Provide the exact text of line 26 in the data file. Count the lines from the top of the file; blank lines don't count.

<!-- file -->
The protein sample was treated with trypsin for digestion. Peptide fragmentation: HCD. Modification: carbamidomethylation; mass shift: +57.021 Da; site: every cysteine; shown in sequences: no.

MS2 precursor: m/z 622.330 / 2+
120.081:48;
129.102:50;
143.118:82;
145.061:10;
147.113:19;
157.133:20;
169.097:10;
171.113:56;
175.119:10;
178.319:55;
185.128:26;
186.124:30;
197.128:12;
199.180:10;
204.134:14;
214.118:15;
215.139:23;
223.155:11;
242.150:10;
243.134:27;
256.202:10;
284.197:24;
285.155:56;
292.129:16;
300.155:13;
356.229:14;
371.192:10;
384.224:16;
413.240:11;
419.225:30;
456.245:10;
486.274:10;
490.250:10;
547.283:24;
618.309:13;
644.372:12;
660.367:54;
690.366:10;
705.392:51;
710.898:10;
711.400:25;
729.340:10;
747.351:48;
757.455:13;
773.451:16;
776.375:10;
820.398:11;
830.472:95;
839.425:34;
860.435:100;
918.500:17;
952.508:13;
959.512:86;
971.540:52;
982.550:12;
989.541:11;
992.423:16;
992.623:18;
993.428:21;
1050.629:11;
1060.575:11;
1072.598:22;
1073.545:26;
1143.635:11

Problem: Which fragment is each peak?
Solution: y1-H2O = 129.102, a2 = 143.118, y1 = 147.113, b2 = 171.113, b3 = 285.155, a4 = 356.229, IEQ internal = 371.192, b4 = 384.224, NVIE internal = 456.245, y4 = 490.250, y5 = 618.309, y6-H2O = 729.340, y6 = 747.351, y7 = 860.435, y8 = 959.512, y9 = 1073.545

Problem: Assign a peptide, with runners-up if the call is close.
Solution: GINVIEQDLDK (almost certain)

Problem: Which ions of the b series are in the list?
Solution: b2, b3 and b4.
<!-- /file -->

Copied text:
292.129:16;